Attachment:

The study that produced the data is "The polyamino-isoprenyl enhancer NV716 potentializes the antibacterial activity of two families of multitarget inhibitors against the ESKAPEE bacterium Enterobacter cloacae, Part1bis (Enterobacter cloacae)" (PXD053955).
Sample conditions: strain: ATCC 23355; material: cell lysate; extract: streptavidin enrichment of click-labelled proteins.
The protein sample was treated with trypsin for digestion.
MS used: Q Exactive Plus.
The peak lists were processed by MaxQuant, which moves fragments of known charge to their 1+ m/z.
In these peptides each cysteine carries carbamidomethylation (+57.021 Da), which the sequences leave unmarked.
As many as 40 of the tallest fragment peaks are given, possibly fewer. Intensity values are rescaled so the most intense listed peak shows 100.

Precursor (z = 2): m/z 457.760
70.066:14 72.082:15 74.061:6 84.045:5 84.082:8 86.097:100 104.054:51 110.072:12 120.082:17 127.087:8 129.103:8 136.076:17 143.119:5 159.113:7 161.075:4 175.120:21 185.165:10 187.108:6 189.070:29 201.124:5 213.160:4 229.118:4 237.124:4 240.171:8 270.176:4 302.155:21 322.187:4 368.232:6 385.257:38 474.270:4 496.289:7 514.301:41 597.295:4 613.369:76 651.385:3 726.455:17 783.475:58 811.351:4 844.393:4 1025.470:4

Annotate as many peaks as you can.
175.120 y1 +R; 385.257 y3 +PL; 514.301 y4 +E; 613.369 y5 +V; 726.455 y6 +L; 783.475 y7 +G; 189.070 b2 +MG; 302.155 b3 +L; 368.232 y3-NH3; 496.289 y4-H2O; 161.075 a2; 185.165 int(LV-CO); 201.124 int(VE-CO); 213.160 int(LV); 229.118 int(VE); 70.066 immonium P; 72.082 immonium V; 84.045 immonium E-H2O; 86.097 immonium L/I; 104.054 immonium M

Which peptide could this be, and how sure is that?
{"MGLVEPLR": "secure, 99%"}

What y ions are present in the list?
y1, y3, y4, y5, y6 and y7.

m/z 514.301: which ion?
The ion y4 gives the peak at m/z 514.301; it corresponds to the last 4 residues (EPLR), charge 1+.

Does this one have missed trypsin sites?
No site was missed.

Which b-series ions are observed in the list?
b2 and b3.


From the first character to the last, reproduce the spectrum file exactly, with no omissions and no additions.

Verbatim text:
The study that produced the data is "The polyamino-isoprenyl enhancer NV716 potentializes the antibacterial activity of two families of multitarget inhibitors against the ESKAPEE bacterium Enterobacter cloacae, Part1bis (Enterobacter cloacae)" (PXD053955).
Sample conditions: strain: ATCC 23355; material: cell lysate; extract: streptavidin enrichment of click-labelled proteins.
The protein sample was treated with trypsin for digestion.
MS used: Q Exactive Plus.
The peak lists were processed by MaxQuant, which moves fragments of known charge to their 1+ m/z.
In these peptides each cysteine carries carbamidomethylation (+57.021 Da), which the sequences leave unmarked.
As many as 40 of the tallest fragment peaks are given, possibly fewer. Intensity values are rescaled so the most intense listed peak shows 100.

Precursor (z = 2): m/z 457.760
70.066:14 72.082:15 74.061:6 84.045:5 84.082:8 86.097:100 104.054:51 110.072:12 120.082:17 127.087:8 129.103:8 136.076:17 143.119:5 159.113:7 161.075:4 175.120:21 185.165:10 187.108:6 189.070:29 201.124:5 213.160:4 229.118:4 237.124:4 240.171:8 270.176:4 302.155:21 322.187:4 368.232:6 385.257:38 474.270:4 496.289:7 514.301:41 597.295:4 613.369:76 651.385:3 726.455:17 783.475:58 811.351:4 844.393:4 1025.470:4

Annotate as many peaks as you can.
175.120 y1 +R; 385.257 y3 +PL; 514.301 y4 +E; 613.369 y5 +V; 726.455 y6 +L; 783.475 y7 +G; 189.070 b2 +MG; 302.155 b3 +L; 368.232 y3-NH3; 496.289 y4-H2O; 161.075 a2; 185.165 int(LV-CO); 201.124 int(VE-CO); 213.160 int(LV); 229.118 int(VE); 70.066 immonium P; 72.082 immonium V; 84.045 immonium E-H2O; 86.097 immonium L/I; 104.054 immonium M

Which peptide could this be, and how sure is that?
{"MGLVEPLR": "secure, 99%"}

What y ions are present in the list?
y1, y3, y4, y5, y6 and y7.

m/z 514.301: which ion?
The ion y4 gives the peak at m/z 514.301; it corresponds to the last 4 residues (EPLR), charge 1+.

Does this one have missed trypsin sites?
No site was missed.

Which b-series ions are observed in the list?
b2 and b3.